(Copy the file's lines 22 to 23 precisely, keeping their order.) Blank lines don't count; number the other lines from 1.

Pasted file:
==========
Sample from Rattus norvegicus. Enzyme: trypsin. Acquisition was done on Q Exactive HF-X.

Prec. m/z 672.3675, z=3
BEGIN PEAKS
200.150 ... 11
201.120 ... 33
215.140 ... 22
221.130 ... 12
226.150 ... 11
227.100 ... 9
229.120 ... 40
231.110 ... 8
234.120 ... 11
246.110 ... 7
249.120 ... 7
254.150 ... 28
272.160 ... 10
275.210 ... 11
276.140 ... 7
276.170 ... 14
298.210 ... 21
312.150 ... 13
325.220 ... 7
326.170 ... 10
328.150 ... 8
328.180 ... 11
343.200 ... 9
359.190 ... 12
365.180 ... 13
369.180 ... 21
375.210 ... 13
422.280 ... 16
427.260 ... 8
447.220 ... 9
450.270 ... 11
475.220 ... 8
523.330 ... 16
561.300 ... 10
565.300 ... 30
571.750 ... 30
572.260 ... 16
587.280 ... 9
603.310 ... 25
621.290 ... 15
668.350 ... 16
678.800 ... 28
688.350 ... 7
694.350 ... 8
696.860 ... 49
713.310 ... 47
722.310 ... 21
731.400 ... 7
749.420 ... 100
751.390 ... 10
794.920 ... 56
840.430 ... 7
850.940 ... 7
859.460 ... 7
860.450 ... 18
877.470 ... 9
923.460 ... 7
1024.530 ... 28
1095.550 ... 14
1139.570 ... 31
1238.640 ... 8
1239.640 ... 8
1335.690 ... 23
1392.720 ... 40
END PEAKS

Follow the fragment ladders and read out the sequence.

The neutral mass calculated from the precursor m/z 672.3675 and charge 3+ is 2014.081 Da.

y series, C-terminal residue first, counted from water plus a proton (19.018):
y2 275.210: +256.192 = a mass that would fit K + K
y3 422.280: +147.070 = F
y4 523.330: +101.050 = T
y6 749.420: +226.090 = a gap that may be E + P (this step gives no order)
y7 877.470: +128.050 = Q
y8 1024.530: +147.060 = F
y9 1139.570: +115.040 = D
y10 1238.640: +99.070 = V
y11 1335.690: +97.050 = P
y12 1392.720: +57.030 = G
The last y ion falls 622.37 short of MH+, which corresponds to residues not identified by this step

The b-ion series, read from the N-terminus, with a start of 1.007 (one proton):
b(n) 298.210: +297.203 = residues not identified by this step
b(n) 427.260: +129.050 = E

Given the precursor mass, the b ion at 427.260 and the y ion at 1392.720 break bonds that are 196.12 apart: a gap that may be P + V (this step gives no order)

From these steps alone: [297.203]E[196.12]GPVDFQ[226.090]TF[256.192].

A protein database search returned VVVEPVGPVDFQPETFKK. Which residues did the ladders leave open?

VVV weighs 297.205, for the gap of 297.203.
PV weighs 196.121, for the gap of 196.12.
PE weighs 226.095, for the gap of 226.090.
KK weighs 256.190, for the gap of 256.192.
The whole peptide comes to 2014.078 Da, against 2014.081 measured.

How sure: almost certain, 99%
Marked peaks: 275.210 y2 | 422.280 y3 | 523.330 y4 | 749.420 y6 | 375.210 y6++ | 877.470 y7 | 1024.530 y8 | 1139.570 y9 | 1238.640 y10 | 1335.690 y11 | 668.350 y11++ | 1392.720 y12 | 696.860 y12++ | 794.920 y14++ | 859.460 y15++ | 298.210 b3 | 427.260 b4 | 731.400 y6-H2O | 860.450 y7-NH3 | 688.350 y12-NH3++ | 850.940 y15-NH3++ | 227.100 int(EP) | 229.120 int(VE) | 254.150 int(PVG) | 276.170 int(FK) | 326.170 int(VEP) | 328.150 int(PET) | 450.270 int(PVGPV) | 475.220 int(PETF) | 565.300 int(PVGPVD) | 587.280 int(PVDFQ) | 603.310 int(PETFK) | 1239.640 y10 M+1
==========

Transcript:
325.220 ... 7
326.170 ... 10